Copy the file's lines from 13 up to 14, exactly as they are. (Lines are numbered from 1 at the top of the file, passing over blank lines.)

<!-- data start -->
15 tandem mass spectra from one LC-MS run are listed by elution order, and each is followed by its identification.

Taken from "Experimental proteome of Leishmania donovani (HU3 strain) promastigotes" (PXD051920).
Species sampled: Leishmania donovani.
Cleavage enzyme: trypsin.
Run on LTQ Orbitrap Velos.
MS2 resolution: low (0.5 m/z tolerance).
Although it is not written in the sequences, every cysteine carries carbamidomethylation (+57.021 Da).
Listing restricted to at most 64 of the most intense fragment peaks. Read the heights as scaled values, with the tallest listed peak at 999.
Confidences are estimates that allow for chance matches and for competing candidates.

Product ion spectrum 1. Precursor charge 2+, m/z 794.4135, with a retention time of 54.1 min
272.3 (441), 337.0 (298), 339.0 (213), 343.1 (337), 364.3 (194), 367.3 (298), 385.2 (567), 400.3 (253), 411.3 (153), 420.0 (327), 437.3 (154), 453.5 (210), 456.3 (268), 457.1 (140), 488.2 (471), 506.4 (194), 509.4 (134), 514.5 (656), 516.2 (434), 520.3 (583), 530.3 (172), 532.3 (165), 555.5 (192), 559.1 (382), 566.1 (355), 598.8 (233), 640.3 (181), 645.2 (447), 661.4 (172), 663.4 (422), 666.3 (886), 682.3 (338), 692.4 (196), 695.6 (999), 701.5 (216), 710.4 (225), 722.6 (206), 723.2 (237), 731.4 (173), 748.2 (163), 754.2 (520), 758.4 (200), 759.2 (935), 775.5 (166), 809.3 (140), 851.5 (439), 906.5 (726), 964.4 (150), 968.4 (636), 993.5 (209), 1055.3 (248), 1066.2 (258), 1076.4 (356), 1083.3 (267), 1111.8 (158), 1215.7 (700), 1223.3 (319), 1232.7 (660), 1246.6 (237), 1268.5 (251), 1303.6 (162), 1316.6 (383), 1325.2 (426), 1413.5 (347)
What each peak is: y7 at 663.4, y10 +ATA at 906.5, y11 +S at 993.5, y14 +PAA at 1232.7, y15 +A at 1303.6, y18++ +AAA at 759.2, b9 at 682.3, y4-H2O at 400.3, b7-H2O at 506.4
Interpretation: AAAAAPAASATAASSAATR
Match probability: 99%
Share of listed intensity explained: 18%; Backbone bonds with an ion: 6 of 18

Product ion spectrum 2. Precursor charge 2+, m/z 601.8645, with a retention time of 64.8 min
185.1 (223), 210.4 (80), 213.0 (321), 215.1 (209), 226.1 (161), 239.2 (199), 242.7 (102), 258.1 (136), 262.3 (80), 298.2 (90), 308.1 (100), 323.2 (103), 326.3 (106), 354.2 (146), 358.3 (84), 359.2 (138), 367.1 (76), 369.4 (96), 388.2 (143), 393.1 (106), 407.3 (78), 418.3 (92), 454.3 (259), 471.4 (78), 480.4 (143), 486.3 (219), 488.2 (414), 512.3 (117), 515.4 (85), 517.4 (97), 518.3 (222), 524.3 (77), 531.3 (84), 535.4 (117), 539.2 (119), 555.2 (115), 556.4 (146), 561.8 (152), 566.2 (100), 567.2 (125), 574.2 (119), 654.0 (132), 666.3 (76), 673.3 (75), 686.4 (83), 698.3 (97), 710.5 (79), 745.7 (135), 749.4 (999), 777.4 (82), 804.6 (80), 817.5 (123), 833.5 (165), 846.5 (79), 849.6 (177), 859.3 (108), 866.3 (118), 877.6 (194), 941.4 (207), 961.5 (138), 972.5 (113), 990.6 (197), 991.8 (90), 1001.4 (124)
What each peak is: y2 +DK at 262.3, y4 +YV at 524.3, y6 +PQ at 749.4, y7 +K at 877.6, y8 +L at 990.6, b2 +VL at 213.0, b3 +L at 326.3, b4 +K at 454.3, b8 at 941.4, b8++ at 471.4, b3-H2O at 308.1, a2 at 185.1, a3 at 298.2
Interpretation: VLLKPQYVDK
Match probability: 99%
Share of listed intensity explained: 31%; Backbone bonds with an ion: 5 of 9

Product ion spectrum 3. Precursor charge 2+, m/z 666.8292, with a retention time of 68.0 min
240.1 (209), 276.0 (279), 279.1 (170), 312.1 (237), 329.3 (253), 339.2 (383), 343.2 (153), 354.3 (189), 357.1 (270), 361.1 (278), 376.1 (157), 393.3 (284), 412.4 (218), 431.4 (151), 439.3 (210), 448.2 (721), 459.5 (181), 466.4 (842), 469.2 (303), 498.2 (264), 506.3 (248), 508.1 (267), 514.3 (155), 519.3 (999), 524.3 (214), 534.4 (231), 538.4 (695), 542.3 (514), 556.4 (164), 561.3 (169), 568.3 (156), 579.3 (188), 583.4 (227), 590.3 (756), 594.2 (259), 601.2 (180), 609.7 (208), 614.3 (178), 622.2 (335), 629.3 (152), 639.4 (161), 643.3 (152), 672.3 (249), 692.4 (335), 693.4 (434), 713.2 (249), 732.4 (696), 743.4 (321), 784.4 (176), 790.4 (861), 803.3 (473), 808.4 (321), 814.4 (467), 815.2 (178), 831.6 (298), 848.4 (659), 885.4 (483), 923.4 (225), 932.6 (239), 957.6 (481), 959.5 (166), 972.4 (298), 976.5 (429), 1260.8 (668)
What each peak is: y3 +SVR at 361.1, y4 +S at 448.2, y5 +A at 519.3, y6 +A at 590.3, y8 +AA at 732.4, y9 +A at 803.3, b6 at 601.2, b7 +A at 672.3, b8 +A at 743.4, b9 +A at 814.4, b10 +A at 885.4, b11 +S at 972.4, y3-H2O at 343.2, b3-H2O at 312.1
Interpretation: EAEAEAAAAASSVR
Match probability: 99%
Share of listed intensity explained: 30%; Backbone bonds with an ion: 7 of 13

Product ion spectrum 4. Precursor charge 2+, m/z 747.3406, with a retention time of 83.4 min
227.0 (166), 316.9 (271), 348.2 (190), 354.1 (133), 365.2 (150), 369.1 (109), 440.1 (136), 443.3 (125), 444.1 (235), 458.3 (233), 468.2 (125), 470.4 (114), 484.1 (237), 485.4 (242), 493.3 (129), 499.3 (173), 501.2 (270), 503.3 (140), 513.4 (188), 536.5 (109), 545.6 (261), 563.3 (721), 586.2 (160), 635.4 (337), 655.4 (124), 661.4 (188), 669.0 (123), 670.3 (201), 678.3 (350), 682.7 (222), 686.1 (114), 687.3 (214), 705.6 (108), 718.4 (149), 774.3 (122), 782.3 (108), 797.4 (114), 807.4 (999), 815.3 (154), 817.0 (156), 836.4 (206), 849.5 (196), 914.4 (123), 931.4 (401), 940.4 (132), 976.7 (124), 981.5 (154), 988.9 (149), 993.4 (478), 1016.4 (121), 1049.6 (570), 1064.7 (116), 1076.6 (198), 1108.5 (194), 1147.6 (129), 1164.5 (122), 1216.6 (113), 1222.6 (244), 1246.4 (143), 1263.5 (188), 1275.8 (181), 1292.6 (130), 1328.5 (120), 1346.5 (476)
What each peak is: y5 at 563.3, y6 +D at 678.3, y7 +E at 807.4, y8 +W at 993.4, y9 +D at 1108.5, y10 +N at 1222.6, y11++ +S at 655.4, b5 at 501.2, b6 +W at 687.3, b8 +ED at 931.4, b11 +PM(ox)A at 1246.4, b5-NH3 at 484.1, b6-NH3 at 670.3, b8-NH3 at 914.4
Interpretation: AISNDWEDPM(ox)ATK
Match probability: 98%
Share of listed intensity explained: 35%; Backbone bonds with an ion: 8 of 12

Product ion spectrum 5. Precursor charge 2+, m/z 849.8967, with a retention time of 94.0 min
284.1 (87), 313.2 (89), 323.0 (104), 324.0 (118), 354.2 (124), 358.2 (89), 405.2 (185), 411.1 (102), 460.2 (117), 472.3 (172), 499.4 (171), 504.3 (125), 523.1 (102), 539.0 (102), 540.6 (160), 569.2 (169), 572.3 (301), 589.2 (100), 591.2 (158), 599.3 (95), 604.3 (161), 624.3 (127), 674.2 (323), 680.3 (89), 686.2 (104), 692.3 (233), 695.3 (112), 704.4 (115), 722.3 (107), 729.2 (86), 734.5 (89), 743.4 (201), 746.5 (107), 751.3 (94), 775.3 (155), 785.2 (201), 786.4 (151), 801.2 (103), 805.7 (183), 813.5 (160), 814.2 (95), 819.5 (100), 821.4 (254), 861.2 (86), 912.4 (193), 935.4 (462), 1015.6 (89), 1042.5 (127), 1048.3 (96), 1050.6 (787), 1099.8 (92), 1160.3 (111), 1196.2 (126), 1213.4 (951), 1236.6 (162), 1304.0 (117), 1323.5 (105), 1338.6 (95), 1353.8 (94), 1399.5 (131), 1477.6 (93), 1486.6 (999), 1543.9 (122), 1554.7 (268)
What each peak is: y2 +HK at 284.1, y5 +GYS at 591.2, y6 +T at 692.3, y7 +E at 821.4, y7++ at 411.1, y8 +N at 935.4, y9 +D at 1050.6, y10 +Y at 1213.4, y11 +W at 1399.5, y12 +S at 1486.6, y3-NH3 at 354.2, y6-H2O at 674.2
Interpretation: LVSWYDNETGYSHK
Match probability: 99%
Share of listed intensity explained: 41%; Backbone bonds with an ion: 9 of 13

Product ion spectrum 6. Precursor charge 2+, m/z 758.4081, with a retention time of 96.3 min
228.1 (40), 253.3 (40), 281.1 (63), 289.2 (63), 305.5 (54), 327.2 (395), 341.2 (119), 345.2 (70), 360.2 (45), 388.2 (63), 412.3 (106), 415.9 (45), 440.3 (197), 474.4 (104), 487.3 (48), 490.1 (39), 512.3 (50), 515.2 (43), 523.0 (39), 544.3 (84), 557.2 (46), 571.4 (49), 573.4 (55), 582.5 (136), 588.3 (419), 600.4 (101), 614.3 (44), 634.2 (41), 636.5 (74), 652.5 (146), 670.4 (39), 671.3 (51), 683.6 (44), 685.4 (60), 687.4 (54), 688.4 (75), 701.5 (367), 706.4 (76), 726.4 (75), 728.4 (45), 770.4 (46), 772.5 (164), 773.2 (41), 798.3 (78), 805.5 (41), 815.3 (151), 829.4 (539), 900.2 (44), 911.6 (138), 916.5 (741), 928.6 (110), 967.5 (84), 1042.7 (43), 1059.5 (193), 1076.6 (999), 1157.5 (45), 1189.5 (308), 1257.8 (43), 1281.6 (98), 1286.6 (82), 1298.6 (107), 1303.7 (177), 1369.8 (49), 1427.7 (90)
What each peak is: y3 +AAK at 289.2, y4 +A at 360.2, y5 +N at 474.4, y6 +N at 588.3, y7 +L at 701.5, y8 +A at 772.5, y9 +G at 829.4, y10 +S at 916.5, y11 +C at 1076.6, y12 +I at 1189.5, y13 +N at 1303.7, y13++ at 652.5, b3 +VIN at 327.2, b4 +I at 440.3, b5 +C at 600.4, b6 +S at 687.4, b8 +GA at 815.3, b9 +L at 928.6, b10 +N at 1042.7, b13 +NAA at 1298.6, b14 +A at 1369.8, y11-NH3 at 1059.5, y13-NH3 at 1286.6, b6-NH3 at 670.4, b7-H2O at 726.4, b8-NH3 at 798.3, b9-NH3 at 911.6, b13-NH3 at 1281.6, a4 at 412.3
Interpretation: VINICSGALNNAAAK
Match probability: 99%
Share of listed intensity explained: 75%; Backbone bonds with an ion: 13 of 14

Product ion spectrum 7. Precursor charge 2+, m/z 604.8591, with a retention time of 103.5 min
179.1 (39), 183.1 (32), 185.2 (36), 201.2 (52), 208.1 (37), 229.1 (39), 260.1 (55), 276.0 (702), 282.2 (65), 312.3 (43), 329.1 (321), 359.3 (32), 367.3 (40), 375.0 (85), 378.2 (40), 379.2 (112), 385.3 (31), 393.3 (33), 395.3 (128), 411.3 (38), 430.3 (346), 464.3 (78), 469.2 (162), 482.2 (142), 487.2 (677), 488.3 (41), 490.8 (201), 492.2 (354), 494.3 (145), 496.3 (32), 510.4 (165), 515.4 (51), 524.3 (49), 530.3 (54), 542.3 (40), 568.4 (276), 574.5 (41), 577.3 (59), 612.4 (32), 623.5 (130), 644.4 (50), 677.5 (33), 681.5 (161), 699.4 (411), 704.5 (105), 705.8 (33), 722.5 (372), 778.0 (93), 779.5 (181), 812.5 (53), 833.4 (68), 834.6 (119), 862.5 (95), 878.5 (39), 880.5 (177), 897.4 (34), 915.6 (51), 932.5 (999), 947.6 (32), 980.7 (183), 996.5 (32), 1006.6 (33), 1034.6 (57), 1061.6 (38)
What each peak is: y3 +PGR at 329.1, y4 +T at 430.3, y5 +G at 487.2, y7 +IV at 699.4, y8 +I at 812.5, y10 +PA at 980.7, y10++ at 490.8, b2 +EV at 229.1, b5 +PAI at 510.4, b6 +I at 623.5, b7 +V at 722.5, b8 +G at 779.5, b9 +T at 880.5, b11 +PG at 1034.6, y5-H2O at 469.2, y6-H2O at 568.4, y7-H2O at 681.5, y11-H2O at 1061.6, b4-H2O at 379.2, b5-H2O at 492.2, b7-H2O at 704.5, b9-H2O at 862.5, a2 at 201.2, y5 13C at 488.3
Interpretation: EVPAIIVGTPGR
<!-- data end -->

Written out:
Interpretation: AAAAAPAASATAASSAATR
Match probability: 99%